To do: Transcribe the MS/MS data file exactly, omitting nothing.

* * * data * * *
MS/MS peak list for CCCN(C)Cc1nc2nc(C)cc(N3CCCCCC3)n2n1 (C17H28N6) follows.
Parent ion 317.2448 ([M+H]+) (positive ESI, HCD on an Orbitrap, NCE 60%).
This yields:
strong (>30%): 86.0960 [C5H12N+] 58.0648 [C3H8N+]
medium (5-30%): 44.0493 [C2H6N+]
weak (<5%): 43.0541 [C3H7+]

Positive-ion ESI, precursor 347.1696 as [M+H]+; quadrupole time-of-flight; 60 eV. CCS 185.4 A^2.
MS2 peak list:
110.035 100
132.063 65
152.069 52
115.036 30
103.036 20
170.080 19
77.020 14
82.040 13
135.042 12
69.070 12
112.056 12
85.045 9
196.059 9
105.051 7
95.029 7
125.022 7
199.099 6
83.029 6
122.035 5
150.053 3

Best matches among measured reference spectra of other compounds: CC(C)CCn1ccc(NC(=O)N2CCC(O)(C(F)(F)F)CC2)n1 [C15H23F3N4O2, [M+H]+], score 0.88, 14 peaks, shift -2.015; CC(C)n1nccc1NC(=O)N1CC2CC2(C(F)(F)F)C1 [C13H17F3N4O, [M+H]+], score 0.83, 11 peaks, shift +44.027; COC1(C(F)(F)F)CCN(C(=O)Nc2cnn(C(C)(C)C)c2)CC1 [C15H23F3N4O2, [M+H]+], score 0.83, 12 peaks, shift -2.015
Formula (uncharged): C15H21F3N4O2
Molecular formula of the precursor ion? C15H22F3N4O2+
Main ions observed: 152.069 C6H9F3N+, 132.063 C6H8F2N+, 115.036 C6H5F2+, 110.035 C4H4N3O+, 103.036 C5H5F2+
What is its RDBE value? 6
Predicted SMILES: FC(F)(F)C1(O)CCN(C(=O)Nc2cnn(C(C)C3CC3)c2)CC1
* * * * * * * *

MS/MS peak list for CCCN(C)Cc1nc2nc(C)cc(N3CCCCCC3)n2n1 (C17H28N6) follows.
Parent ion 317.2448 ([M+H]+) (positive ESI, HCD on an Orbitrap, NCE 60%).
This yields:
strong (>30%): 86.0960 [C5H12N+] 58.0648 [C3H8N+]
medium (5-30%): 44.0493 [C2H6N+]
weak (<5%): 43.0541 [C3H7+]

Positive-ion ESI, precursor 347.1696 as [M+H]+; quadrupole time-of-flight; 60 eV. CCS 185.4 A^2.
MS2 peak list:
110.035 100
132.063 65
152.069 52
115.036 30
103.036 20
170.080 19
77.020 14
82.040 13
135.042 12
69.070 12
112.056 12
85.045 9
196.059 9
105.051 7
95.029 7
125.022 7
199.099 6
83.029 6
122.035 5
150.053 3

Best matches among measured reference spectra of other compounds: CC(C)CCn1ccc(NC(=O)N2CCC(O)(C(F)(F)F)CC2)n1 [C15H23F3N4O2, [M+H]+], score 0.88, 14 peaks, shift -2.015; CC(C)n1nccc1NC(=O)N1CC2CC2(C(F)(F)F)C1 [C13H17F3N4O, [M+H]+], score 0.83, 11 peaks, shift +44.027; COC1(C(F)(F)F)CCN(C(=O)Nc2cnn(C(C)(C)C)c2)CC1 [C15H23F3N4O2, [M+H]+], score 0.83, 12 peaks, shift -2.015
Formula (uncharged): C15H21F3N4O2
Molecular formula of the precursor ion? C15H22F3N4O2+
Main ions observed: 152.069 C6H9F3N+, 132.063 C6H8F2N+, 115.036 C6H5F2+, 110.035 C4H4N3O+, 103.036 C5H5F2+
What is its RDBE value? 6
Predicted SMILES: FC(F)(F)C1(O)CCN(C(=O)Nc2cnn(C(C)C3CC3)c2)CC1